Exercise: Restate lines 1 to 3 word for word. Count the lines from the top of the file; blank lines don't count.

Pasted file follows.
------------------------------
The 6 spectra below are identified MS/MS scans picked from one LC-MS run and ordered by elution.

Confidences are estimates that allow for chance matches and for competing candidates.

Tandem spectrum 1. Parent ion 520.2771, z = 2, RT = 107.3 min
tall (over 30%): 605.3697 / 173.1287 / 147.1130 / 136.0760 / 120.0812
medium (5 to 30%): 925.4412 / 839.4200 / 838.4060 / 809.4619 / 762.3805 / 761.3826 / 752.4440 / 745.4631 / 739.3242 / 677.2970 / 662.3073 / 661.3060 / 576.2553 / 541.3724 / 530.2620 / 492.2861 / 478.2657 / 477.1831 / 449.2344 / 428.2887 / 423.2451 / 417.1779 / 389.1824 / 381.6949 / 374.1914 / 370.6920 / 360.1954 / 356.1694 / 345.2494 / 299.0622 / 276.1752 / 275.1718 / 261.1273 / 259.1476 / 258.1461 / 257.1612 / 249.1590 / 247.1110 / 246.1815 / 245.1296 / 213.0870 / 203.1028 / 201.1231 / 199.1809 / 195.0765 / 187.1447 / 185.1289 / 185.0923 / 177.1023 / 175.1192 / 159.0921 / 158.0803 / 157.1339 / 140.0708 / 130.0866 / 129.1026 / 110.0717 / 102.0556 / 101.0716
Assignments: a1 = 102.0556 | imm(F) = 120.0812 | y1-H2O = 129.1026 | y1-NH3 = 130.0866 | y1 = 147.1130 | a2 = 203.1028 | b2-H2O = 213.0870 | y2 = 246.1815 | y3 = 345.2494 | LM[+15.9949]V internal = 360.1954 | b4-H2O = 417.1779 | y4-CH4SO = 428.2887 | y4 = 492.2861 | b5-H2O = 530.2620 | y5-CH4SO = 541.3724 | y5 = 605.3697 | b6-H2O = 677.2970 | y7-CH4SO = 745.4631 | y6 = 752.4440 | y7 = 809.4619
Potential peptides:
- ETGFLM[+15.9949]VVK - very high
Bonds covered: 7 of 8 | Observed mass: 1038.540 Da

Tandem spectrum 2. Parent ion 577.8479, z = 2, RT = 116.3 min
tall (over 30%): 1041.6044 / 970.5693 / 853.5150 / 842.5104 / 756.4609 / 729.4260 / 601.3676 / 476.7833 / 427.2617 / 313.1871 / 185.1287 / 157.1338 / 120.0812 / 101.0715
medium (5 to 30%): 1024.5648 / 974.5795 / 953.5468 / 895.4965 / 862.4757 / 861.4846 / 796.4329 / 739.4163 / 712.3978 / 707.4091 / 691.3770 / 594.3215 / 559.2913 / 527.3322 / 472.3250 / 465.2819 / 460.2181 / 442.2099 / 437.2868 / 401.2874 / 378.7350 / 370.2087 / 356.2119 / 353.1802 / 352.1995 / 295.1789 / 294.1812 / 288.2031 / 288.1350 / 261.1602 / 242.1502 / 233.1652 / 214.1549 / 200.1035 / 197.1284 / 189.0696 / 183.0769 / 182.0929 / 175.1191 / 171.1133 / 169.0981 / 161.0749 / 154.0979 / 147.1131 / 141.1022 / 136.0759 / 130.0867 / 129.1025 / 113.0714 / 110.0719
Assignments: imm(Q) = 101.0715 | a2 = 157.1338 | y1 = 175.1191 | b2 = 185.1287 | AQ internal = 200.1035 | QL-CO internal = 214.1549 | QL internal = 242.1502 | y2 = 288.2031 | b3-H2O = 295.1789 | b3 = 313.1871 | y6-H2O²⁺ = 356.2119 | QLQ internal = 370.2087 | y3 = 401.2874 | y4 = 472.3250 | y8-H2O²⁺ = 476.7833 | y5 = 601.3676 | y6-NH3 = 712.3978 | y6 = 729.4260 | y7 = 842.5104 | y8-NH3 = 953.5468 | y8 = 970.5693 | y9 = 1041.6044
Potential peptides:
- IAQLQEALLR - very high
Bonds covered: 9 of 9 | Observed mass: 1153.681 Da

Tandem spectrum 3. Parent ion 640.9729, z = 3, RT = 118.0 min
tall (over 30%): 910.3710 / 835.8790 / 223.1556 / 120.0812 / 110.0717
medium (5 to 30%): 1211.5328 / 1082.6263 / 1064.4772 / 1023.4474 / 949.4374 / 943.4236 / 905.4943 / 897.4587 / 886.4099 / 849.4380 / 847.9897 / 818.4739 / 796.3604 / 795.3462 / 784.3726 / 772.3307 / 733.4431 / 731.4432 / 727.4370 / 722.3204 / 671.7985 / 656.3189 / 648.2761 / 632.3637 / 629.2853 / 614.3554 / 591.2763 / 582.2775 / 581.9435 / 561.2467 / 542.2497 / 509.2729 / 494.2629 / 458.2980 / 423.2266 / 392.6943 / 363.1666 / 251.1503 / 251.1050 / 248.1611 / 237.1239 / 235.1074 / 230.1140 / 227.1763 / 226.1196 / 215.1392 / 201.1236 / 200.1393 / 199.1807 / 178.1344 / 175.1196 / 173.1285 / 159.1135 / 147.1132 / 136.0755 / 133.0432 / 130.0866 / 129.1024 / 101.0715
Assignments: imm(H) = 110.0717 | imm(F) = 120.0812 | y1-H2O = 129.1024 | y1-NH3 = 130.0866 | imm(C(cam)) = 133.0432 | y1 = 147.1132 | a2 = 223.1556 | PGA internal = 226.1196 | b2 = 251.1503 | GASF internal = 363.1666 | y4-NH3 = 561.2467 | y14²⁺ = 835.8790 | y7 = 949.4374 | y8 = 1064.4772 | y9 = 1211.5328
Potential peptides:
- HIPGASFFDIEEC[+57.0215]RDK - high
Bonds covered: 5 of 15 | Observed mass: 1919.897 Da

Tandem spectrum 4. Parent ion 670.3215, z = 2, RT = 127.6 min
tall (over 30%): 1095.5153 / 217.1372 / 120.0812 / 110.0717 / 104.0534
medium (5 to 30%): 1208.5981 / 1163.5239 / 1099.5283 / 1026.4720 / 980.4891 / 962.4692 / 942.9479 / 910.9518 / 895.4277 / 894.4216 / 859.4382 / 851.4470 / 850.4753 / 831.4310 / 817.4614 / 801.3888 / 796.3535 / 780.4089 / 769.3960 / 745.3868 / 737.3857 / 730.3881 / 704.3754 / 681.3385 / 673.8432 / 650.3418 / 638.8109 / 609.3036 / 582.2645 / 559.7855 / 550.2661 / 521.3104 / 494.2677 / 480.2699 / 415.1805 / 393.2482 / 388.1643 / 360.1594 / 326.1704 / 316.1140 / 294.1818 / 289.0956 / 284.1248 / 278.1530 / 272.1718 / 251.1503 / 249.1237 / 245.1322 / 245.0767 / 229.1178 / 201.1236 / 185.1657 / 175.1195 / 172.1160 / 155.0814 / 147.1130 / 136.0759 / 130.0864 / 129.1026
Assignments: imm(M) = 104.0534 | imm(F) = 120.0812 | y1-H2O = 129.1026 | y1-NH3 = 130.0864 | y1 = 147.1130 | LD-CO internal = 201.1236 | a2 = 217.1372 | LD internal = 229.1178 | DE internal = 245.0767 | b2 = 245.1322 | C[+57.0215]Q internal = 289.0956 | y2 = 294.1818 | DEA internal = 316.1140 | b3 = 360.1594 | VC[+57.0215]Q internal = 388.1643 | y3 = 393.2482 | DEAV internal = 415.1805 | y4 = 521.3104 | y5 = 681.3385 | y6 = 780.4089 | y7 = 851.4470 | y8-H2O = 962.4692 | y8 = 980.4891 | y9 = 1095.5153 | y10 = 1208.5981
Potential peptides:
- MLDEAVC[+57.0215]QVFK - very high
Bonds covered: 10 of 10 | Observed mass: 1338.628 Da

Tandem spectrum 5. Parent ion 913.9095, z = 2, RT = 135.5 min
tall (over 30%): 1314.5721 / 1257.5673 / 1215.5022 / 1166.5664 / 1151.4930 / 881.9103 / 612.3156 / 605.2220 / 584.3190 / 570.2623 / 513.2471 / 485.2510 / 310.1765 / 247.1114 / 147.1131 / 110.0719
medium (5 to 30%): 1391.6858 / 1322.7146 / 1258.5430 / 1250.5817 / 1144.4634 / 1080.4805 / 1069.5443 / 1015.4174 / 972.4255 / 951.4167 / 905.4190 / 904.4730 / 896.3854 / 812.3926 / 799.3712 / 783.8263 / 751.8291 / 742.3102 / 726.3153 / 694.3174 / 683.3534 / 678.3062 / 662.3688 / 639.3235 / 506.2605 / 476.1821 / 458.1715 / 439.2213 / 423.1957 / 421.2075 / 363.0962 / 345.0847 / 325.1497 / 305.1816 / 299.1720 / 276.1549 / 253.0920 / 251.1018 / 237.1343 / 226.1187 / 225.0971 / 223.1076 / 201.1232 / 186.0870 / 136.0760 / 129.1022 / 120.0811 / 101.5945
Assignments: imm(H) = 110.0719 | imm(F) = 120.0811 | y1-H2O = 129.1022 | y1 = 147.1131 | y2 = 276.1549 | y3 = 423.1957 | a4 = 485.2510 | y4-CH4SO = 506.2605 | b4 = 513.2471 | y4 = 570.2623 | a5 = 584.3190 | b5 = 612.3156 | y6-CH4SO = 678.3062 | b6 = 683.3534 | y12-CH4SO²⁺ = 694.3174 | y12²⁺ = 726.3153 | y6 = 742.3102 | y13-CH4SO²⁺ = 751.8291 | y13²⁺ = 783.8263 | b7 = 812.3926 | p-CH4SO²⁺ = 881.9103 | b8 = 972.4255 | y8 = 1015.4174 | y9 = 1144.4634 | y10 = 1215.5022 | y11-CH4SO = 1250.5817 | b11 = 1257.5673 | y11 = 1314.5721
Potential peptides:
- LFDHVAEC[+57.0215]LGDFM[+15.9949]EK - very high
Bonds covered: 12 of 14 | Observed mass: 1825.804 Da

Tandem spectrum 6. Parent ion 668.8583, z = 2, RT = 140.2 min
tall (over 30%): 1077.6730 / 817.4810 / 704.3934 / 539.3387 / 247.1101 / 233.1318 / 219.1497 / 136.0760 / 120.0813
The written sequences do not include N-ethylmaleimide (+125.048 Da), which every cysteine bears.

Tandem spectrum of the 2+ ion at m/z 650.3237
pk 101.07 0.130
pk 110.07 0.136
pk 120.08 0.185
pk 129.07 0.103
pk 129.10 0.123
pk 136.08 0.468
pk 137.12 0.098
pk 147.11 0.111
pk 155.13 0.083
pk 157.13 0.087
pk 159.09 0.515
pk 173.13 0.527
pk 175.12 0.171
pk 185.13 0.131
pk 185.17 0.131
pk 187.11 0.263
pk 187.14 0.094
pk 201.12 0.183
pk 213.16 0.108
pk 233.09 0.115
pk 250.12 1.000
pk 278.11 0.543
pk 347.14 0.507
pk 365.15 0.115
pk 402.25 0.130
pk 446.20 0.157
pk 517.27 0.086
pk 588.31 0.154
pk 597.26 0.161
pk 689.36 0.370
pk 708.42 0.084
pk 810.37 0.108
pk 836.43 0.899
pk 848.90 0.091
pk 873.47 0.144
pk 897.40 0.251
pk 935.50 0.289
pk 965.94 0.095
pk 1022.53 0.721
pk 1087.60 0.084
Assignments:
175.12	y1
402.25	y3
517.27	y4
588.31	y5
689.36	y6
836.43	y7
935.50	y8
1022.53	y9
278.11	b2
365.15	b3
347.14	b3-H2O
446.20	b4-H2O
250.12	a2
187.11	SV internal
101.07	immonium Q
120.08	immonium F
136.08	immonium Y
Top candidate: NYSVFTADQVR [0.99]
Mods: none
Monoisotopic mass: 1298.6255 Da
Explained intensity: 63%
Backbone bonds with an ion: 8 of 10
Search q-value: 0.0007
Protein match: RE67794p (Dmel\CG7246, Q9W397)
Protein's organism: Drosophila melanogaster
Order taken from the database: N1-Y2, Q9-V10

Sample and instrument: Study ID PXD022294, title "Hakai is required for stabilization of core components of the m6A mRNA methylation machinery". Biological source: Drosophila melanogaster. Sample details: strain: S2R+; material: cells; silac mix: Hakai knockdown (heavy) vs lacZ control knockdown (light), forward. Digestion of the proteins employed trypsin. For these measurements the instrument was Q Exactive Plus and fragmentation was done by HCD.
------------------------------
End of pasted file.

The 6 spectra below are identified MS/MS scans picked from one LC-MS run and ordered by elution.

Confidences are estimates that allow for chance matches and for competing candidates.

Tandem spectrum 1. Parent ion 520.2771, z = 2, RT = 107.3 min